4. Terminalia chebula Retz.; C. B. Clarke (Fl. Br. Ind.) in part (Chebulic Myrobalan)

Hindi- Harra; Bengali- Haritaki; Marathi- Hirda; Gujarati- Hardo; Telugu- Karakkai; Tamil- Kadukkai; Oriya- Haridra; Punjabi- Har, Harar; Assamia- Silikha

A tree 15-24 m. in height and 1.5-2.4 m. in girth, with a cylindrical bole of 4-9 m., a rounded crown and spreading branches, found throughout the greater parts of India. Bark dark-brown, often longitudinally cracked, exfoliating in woody scales; leaves ovate or elliptic with a pair of large glands at the top of the petiole; flowers yellowish white, in terminal spikes; drupes ellipsoidal, obovoid or ovoid, yellow to orange-brown, sometimes tinged with red or black and hard when ripe, 3-5 cm. long, become 5-ribbed on drying; seeds hard, pale yellow (WOA. 1997).

5. Tinospora cordifolia (Willd.) Miers ex Hook. f. & Thoms. (Gulancha, Tinospora)

Sanskrit- Amrita, Guluchi, Jwarari; Hindi- Amrita, Giloe, Gulancha, Gulbel, Guloh, Gurcha, Jiwantika; Bengali- Golancha; Marathi & Gujarati- Gulvel; Telugu- Tippateege; Tamil- Amudem chindil; Kannada- Amrutoballi, Madhuparne, Uganiballi; Malayalam- Amrytu, Chittamritam; Oriya- Culochi.

A large, glabrous, deciduous climbing shrub found throughout tropical India, ascending to an altitude of 300m. Stems rather succulent with long filiform fleshy aerial roots from the branches. Bark grey-brown or creamy white, warty; leaves membranous, cordate with a broad sinus; flowers small, yellow or greenish yellow, appearing when the plant is leafless, in axillary and terminal racemes or racemose panicles; male flowers clustered and females usually solitary; drupes ovoid, glossy, succulent, red, pea-sized; seeds curved (WOA. 1997).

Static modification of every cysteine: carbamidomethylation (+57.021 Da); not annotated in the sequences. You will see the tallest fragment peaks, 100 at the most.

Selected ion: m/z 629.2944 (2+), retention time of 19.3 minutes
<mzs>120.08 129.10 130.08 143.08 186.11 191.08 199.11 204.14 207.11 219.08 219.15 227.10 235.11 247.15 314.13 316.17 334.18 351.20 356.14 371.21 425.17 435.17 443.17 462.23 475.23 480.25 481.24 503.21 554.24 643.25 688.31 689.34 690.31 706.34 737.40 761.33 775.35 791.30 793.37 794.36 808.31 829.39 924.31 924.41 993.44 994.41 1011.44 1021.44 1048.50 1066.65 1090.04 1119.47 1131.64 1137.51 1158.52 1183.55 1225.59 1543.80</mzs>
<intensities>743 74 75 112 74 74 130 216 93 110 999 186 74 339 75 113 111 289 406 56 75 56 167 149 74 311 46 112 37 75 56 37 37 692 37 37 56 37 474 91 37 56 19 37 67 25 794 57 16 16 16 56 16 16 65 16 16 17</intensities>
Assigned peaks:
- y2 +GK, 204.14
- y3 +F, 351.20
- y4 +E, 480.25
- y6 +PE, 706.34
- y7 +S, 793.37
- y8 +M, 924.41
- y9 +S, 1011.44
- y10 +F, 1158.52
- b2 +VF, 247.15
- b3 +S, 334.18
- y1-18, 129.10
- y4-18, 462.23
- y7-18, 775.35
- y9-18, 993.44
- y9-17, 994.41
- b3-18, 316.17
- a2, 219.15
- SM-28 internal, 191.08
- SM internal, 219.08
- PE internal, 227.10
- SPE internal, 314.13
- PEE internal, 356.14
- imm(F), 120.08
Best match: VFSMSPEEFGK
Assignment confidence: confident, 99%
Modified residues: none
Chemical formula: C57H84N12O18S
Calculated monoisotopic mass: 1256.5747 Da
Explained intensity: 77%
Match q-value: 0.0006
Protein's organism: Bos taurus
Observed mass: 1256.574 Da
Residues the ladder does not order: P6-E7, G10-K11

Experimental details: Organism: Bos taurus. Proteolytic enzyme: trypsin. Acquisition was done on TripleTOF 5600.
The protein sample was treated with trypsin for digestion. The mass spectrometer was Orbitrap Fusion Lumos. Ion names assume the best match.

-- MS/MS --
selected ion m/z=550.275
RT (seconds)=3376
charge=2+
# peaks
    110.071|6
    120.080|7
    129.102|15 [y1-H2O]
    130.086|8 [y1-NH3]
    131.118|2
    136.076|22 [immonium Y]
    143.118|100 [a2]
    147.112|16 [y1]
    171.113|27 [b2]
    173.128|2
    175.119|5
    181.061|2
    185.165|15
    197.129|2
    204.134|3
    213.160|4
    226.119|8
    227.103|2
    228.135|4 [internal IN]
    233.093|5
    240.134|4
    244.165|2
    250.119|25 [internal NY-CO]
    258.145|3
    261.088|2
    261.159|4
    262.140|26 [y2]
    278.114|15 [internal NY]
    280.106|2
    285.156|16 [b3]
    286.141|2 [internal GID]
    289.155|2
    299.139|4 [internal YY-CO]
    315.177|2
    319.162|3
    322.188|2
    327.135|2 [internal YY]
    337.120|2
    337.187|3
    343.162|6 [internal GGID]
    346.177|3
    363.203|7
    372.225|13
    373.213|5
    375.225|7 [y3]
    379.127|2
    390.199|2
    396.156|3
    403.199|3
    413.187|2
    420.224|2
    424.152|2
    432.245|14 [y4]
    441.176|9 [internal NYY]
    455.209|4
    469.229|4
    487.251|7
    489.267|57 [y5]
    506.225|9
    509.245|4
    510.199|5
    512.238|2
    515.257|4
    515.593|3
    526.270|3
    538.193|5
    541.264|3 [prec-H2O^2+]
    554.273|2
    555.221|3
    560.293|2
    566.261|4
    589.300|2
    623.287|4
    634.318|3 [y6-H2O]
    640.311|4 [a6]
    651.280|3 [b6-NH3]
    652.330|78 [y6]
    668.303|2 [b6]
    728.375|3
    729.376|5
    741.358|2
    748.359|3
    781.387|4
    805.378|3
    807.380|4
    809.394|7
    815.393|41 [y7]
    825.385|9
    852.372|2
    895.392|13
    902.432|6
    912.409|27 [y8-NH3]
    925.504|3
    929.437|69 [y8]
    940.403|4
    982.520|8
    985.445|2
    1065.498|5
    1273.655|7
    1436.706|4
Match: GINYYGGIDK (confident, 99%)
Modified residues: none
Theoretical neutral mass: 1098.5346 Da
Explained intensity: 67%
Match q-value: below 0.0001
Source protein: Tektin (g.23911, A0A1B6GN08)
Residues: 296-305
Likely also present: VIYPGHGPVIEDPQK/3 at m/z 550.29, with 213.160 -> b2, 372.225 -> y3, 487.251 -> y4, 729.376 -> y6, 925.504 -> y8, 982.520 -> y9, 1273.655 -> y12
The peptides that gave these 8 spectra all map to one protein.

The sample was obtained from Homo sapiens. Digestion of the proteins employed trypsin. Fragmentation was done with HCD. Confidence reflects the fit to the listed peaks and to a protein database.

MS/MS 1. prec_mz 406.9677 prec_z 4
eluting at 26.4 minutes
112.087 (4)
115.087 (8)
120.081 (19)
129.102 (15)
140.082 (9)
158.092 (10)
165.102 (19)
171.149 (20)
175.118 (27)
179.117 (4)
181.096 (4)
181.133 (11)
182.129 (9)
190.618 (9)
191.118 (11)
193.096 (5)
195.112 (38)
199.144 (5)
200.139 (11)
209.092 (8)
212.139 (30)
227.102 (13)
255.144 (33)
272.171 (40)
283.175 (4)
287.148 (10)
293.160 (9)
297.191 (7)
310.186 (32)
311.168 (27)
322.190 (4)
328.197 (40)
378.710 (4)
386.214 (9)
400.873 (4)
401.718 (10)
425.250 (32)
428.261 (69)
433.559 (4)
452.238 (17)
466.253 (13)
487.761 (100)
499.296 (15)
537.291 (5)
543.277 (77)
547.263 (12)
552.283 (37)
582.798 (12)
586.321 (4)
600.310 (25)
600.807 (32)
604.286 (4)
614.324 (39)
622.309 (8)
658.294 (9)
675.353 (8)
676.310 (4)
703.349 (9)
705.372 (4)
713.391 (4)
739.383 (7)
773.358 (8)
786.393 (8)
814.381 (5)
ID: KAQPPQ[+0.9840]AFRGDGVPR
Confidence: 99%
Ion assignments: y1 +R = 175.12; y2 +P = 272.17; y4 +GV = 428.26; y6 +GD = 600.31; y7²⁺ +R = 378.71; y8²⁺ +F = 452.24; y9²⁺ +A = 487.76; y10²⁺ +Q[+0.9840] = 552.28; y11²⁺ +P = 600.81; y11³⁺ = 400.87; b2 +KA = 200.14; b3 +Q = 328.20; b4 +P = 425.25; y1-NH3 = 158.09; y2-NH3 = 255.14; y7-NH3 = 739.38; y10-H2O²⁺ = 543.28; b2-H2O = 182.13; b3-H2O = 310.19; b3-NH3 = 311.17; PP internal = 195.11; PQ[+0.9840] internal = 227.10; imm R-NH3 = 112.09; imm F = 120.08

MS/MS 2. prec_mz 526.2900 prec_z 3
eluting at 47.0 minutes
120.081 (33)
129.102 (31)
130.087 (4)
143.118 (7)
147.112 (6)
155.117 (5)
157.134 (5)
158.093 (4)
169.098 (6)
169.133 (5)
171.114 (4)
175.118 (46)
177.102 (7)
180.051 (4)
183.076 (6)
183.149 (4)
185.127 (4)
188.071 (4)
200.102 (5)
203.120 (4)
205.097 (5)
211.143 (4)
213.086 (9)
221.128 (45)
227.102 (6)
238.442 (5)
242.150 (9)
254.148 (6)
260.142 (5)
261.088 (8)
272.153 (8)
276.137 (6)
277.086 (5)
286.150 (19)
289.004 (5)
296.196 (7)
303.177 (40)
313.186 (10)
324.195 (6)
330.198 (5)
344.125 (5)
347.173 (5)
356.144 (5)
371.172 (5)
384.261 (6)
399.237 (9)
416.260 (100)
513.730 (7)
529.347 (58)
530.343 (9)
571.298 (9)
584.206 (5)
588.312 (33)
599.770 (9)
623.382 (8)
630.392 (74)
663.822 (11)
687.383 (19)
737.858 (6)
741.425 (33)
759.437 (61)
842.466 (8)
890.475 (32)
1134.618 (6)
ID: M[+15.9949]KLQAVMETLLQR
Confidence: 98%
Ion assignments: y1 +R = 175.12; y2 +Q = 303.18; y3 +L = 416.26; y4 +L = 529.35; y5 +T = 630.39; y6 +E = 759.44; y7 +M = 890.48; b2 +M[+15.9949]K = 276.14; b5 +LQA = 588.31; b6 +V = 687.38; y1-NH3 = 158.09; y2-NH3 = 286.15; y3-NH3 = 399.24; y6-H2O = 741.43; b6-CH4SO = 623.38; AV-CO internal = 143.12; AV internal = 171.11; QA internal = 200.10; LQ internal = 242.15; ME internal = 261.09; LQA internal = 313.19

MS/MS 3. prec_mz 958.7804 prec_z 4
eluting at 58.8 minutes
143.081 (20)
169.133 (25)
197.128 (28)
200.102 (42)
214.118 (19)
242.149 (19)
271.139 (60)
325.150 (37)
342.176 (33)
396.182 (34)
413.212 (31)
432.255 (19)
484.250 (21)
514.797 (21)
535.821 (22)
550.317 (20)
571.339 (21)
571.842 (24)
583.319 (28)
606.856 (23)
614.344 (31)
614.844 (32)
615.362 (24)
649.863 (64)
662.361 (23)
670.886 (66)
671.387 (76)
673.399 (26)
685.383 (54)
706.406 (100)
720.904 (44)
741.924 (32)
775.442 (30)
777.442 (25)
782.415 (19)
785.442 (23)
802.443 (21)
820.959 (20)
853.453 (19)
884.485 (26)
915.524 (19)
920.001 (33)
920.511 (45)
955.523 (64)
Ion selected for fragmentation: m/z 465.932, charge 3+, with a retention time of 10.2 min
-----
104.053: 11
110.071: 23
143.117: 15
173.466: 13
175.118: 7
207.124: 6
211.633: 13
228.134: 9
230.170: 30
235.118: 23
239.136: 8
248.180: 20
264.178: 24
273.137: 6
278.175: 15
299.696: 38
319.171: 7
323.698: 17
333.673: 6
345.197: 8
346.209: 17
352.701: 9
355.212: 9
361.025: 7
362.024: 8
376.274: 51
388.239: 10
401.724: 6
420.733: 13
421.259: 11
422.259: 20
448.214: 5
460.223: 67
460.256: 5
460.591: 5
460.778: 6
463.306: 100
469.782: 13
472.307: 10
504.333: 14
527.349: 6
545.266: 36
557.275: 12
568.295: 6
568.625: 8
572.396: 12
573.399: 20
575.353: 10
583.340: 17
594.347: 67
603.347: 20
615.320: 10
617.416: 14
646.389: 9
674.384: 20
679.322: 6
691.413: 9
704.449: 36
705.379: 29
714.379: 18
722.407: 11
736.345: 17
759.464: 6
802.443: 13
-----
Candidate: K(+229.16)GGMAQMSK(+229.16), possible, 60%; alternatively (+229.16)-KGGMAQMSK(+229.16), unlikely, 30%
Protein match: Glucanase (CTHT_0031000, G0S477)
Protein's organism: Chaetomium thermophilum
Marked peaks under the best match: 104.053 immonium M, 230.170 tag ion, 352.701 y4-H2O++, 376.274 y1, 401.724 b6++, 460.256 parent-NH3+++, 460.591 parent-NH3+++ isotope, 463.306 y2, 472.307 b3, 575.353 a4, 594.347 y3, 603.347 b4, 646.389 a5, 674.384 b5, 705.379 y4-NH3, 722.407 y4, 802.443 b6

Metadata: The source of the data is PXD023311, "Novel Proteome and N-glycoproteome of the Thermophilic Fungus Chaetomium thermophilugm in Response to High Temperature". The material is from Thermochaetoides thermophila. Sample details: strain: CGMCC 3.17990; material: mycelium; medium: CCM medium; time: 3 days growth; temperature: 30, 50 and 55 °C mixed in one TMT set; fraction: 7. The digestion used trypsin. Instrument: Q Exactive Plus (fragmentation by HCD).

6. Cassia senna Linn. var. senna syn. C. acutifolia Delile; C. angustifolia Vahl; C. obovata Baker (Fl Br Ind) in part (Alexandrian, Bombay or Tinnevelly Senna)

Bengali- Sannamakki, Sonpat; Gujarati- Middiawal , Senamakki; Hindi- Bhuikhakhasa, Hindisana; Kannada- Nelavarike, Soonamukhi; Malayalam- Nilavaka, Sunnamukhi; Marathi- Bhuitarvada, Shonamakhi; Oriya- Shonamukhi; Sanskrit- Bhumiari, Pitapushpi , Swarnamukhi, Swarnapatrika; Tamil- Nattunelavarai, Nelavagai, Sooratnilla avarai; Telugu- Neelaponna, Neelatangeedu.

A variable, branching, erect shrub, up to 1.8 m in height, introduced into India, naturalized in some parts; also cultivated. Leaves pinnate, pubescent, leaflets pale green to bluish green, 3-9 pairs, lanceolate or elliptic, varying on the same plant, 1.5-5.0 cm x 0.4-2.0 cm; flowers brilliant yellow, in erect, terminal racemes; pods light green when young to dark brown or black when mature, flat, thin, oblong, pubescent, 3.5-7.0 cm x 0.2-2.5 cm; seeds dark brown, obovate-oblong, 5-7 (WOA. 1997).

7. Mentha piperita Linn. emed. Huds. (Peppermint)

Hindi- Paparmainta, Gamathi phudina; Punjabi- Vilayati pundina

A perennial, glabrous, strongly scented herb, occurring spontaneously or cultivated in temperate regions of Europe, Asia, North America and Australia. It is grown in Indian garden and also cultivated in Kashmir, Nilgiris, Mysore, Delhi and Dehra Dun. Stems erect 30-90 cm. high, purplish or green; leaves ovate or oblong-lanceolate, petioled, 2.5-10 cm. long, acute or obtuse at the base, coarsely serrate, smooth and dark green above, pale or sparingly hairly below; flowers purplish, in thick terminal spikes (WOA. 1997).

References:

WOA. 1997. Wealth of Asia (AHEAD).

About the Authors:

Dr Deepak Acharya - He is the Head of Pistiss Herbal Research Lab Pvt Ltd, Ahmedabad, India.

Dr Anshu Shrivastava- A Botanist, he is a PhD from Botanical Survey of India- Jodhpur. He is now working with SRISTI (sristi.org) as a Plant Taxonomist.

Dr Sanjay Pawar- He is a Botanist from Chhindwara, currently involved in scouting and documentation of herbal wealth in the district.